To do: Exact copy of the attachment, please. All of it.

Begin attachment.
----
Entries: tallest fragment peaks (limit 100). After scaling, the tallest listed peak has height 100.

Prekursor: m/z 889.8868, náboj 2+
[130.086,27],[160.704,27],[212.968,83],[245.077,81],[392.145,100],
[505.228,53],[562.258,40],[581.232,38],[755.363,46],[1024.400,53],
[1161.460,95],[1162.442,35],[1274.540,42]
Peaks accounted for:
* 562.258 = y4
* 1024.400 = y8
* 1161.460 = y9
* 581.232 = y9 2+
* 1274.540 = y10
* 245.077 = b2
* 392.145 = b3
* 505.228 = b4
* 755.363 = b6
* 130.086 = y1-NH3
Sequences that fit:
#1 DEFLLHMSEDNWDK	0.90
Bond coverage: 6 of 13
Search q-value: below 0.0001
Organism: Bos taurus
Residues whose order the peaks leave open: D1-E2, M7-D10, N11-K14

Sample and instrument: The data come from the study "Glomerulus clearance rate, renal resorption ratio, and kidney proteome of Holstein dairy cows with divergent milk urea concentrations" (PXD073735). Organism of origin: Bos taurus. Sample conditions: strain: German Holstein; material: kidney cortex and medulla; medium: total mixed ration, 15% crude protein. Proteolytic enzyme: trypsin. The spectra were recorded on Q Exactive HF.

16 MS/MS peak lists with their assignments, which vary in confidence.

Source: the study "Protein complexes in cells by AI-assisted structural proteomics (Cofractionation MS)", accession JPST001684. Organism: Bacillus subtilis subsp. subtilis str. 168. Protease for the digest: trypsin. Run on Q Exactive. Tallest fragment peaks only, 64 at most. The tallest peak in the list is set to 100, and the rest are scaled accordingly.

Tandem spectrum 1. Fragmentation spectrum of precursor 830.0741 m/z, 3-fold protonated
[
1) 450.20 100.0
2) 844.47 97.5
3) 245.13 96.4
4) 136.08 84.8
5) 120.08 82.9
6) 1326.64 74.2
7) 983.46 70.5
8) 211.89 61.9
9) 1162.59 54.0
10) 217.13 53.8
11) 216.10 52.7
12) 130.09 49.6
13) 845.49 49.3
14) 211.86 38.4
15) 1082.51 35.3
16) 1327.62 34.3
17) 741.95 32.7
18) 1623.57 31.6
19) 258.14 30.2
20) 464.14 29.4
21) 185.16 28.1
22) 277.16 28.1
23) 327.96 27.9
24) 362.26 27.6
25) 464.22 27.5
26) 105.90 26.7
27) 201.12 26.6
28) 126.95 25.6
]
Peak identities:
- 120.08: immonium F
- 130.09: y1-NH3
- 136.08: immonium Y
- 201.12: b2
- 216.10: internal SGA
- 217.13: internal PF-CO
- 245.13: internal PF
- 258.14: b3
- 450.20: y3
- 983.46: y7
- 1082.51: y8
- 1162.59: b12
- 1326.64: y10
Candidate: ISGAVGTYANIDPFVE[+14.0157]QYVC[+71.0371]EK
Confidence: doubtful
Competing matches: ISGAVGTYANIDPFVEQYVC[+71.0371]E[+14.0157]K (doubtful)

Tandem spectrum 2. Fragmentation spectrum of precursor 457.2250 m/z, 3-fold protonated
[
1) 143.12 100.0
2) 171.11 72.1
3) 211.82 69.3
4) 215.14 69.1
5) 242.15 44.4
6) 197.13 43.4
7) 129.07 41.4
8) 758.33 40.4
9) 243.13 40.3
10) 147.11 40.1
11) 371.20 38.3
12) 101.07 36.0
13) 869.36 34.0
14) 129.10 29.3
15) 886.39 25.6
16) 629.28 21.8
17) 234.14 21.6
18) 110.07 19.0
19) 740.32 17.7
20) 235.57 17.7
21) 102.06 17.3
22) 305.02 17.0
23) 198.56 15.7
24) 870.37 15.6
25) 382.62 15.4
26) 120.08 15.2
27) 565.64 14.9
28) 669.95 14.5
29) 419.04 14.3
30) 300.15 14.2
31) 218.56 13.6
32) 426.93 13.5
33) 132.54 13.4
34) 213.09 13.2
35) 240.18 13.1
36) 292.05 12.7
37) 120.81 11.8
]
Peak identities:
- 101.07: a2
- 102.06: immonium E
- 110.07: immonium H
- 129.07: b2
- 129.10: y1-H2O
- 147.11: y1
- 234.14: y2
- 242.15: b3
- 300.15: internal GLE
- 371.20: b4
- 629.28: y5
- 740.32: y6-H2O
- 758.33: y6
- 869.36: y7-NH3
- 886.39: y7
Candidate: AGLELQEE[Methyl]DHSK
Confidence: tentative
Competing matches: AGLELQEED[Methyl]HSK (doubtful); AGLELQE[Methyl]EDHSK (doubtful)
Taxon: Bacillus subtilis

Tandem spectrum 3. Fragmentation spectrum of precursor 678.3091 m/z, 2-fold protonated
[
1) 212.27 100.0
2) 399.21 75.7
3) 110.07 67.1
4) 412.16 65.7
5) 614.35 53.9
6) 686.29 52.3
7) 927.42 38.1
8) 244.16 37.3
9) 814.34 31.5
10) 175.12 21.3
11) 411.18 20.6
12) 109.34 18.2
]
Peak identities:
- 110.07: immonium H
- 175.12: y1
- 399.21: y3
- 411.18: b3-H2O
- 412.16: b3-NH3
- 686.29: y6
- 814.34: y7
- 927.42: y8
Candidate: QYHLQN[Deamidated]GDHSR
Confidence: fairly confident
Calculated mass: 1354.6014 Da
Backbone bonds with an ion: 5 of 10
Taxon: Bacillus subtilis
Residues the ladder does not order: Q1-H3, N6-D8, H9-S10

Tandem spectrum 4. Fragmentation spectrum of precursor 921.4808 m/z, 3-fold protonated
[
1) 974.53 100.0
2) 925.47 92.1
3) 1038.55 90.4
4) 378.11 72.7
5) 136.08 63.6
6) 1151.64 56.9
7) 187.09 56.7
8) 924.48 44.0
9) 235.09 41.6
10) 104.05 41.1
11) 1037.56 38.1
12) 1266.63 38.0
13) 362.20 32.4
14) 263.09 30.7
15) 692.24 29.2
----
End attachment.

Entries: tallest fragment peaks (limit 100). After scaling, the tallest listed peak has height 100.

Prekursor: m/z 889.8868, náboj 2+
[130.086,27],[160.704,27],[212.968,83],[245.077,81],[392.145,100],
[505.228,53],[562.258,40],[581.232,38],[755.363,46],[1024.400,53],
[1161.460,95],[1162.442,35],[1274.540,42]
Peaks accounted for:
* 562.258 = y4
* 1024.400 = y8
* 1161.460 = y9
* 581.232 = y9 2+
* 1274.540 = y10
* 245.077 = b2
* 392.145 = b3
* 505.228 = b4
* 755.363 = b6
* 130.086 = y1-NH3
Sequences that fit:
#1 DEFLLHMSEDNWDK	0.90
Bond coverage: 6 of 13
Search q-value: below 0.0001
Organism: Bos taurus
Residues whose order the peaks leave open: D1-E2, M7-D10, N11-K14

Sample and instrument: The data come from the study "Glomerulus clearance rate, renal resorption ratio, and kidney proteome of Holstein dairy cows with divergent milk urea concentrations" (PXD073735). Organism of origin: Bos taurus. Sample conditions: strain: German Holstein; material: kidney cortex and medulla; medium: total mixed ration, 15% crude protein. Proteolytic enzyme: trypsin. The spectra were recorded on Q Exactive HF.

16 MS/MS peak lists with their assignments, which vary in confidence.

Source: the study "Protein complexes in cells by AI-assisted structural proteomics (Cofractionation MS)", accession JPST001684. Organism: Bacillus subtilis subsp. subtilis str. 168. Protease for the digest: trypsin. Run on Q Exactive. Tallest fragment peaks only, 64 at most. The tallest peak in the list is set to 100, and the rest are scaled accordingly.

Tandem spectrum 1. Fragmentation spectrum of precursor 830.0741 m/z, 3-fold protonated
[
1) 450.20 100.0
2) 844.47 97.5
3) 245.13 96.4
4) 136.08 84.8
5) 120.08 82.9
6) 1326.64 74.2
7) 983.46 70.5
8) 211.89 61.9
9) 1162.59 54.0
10) 217.13 53.8
11) 216.10 52.7
12) 130.09 49.6
13) 845.49 49.3
14) 211.86 38.4
15) 1082.51 35.3
16) 1327.62 34.3
17) 741.95 32.7
18) 1623.57 31.6
19) 258.14 30.2
20) 464.14 29.4
21) 185.16 28.1
22) 277.16 28.1
23) 327.96 27.9
24) 362.26 27.6
25) 464.22 27.5
26) 105.90 26.7
27) 201.12 26.6
28) 126.95 25.6
]
Peak identities:
- 120.08: immonium F
- 130.09: y1-NH3
- 136.08: immonium Y
- 201.12: b2
- 216.10: internal SGA
- 217.13: internal PF-CO
- 245.13: internal PF
- 258.14: b3
- 450.20: y3
- 983.46: y7
- 1082.51: y8
- 1162.59: b12
- 1326.64: y10
Candidate: ISGAVGTYANIDPFVE[+14.0157]QYVC[+71.0371]EK
Confidence: doubtful
Competing matches: ISGAVGTYANIDPFVEQYVC[+71.0371]E[+14.0157]K (doubtful)

Tandem spectrum 2. Fragmentation spectrum of precursor 457.2250 m/z, 3-fold protonated
[
1) 143.12 100.0
2) 171.11 72.1
3) 211.82 69.3
4) 215.14 69.1
5) 242.15 44.4
6) 197.13 43.4
7) 129.07 41.4
8) 758.33 40.4
9) 243.13 40.3
10) 147.11 40.1
11) 371.20 38.3
12) 101.07 36.0
13) 869.36 34.0
14) 129.10 29.3
15) 886.39 25.6
16) 629.28 21.8
17) 234.14 21.6
18) 110.07 19.0
19) 740.32 17.7
20) 235.57 17.7
21) 102.06 17.3
22) 305.02 17.0
23) 198.56 15.7
24) 870.37 15.6
25) 382.62 15.4
26) 120.08 15.2
27) 565.64 14.9
28) 669.95 14.5
29) 419.04 14.3
30) 300.15 14.2
31) 218.56 13.6
32) 426.93 13.5
33) 132.54 13.4
34) 213.09 13.2
35) 240.18 13.1
36) 292.05 12.7
37) 120.81 11.8
]
Peak identities:
- 101.07: a2
- 102.06: immonium E
- 110.07: immonium H
- 129.07: b2
- 129.10: y1-H2O
- 147.11: y1
- 234.14: y2
- 242.15: b3
- 300.15: internal GLE
- 371.20: b4
- 629.28: y5
- 740.32: y6-H2O
- 758.33: y6
- 869.36: y7-NH3
- 886.39: y7
Candidate: AGLELQEE[Methyl]DHSK
Confidence: tentative
Competing matches: AGLELQEED[Methyl]HSK (doubtful); AGLELQE[Methyl]EDHSK (doubtful)
Taxon: Bacillus subtilis

Tandem spectrum 3. Fragmentation spectrum of precursor 678.3091 m/z, 2-fold protonated
[
1) 212.27 100.0
2) 399.21 75.7
3) 110.07 67.1
4) 412.16 65.7
5) 614.35 53.9
6) 686.29 52.3
7) 927.42 38.1
8) 244.16 37.3
9) 814.34 31.5
10) 175.12 21.3
11) 411.18 20.6
12) 109.34 18.2
]
Peak identities:
- 110.07: immonium H
- 175.12: y1
- 399.21: y3
- 411.18: b3-H2O
- 412.16: b3-NH3
- 686.29: y6
- 814.34: y7
- 927.42: y8
Candidate: QYHLQN[Deamidated]GDHSR
Confidence: fairly confident
Calculated mass: 1354.6014 Da
Backbone bonds with an ion: 5 of 10
Taxon: Bacillus subtilis
Residues the ladder does not order: Q1-H3, N6-D8, H9-S10

Tandem spectrum 4. Fragmentation spectrum of precursor 921.4808 m/z, 3-fold protonated
[
1) 974.53 100.0
2) 925.47 92.1
3) 1038.55 90.4
4) 378.11 72.7
5) 136.08 63.6
6) 1151.64 56.9
7) 187.09 56.7
8) 924.48 44.0
9) 235.09 41.6
10) 104.05 41.1
11) 1037.56 38.1
12) 1266.63 38.0
13) 362.20 32.4
14) 263.09 30.7
15) 692.24 29.2